European institutions and the EU anti-discrimination policy
5. The legislative process
The EU legislative process develops within the so-called "institutional triangle" made up of three EU institutions:
The European Parliament, the only directly elected body of the EU, represents the over 447 million inhabitants of the member countries (data 2020, source Eurostat) and is made up of 705 deputies. It was first elected by universal suffrage in 1979. Its powers have been extended through successive amendments to the EU treaties. Its role in the legislative process is that of co-legislator together with the Council of the EU, that is, it amends and adopts the proposals of the Commission, which alone has the right of legislative initiative.
The European Commission represents the interests of the European Union as a whole. Its main functions are: to propose common policies and legislation and ensure compliance with them, ensure the implementation of policies, and manage the community budget. It is appointed every five years, following the European elections. The Commission is made up of a college of 27 commissioners (one for each member country) and led by a President elected by the Parliament on a proposal from the European Council. The commissioners are chosen by the President; once approved by Parliament, they are appointed by the European Council and officially take on their functions.
The Commission prepares legislative proposals on its own initiative, at the request of Parliament or member countries, or following citizens' initiatives, often after public consultations open to various stakeholders including civil society.
The Commission's department dealing with anti-discrimination laws is the Directorate-General for Employment, Social Affairs and Inclusion (DG EMPL).
In this infographic, the current composition of the European Commission:
Source: European Commission
Learn more about the 6 priorities of the European Commission for the period 2019-2024
THE COUNCIL OF THE EUROPEAN UNION
The Council of the European Union represents the governments of the 27 EU member countries at ministerial level: its members are the ministers of each country responsible for the matter under discussion ( →The 10 Council formations).The Council is chaired alternately by a member state for a period of six months. In the European decision-making process, the Council is a co-legislator together with the Parliament. Several times a month the competent ministers of each member country meet to decide on specific issues: economic affairs, transport, energy, agriculture, etc. Depending on the area, the Council decides by simple majority, by qualified majority, or by unanimity. The latter is required above all for all areas considered particularly sensitive by member countries, for example issues related to common foreign and security policy, including the accession of a new country, European finances, and issues related to social security.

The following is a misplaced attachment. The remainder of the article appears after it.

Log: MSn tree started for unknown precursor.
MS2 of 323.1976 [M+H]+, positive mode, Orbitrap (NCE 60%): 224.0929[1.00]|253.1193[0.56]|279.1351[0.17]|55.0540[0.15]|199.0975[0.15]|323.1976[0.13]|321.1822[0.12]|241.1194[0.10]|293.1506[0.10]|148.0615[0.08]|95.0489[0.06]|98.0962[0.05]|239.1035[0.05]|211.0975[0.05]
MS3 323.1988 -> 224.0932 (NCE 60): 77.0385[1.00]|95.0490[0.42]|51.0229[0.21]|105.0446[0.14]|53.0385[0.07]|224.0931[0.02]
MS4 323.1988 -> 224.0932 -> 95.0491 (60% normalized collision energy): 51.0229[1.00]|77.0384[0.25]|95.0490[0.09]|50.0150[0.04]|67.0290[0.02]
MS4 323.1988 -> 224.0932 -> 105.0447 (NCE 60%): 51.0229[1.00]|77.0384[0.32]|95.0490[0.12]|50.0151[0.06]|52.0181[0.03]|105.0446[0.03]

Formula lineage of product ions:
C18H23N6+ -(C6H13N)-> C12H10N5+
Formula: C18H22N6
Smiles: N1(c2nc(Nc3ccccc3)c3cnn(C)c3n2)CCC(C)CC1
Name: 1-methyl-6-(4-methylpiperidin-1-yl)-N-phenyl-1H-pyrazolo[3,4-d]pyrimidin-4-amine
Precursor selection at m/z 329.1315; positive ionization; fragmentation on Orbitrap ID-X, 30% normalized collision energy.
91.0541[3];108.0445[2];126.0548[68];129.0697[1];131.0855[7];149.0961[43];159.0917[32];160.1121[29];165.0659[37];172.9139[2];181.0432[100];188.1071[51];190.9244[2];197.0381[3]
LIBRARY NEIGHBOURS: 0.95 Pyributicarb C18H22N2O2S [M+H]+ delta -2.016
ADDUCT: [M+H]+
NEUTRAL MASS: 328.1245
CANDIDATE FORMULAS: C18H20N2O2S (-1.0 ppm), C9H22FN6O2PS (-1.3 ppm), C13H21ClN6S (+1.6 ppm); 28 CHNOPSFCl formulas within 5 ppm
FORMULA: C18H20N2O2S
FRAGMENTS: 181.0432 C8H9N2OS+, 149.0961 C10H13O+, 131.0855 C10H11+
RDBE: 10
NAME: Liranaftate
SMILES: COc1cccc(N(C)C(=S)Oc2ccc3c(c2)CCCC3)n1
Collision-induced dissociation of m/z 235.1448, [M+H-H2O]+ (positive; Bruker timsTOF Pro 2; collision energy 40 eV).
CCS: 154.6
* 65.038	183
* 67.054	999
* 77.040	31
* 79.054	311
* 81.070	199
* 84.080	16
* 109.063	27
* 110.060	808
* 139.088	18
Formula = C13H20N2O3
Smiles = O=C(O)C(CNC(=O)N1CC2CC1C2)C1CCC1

About 80% of the deliberations of the Council of the EU take place according to the rule of "double majority" or qualified majority. According to Article 238 of the Treaty on the Functioning of the European Union (TFEU) "by qualified majority we mean at least 55% of the members of the Council representing the participating Member States that total at least 65% of the population of these States”.
Most of the EU legislation is adopted jointly by the European Parliament and the Council of the EU using the ordinary legislative procedure, also known as codecision (COD).
Explore the infographic describing the mechanism and the possibility of one, two, or three readings by the two co-legislators and a conciliation procedure between the EP and the Council:
Source: European Parliament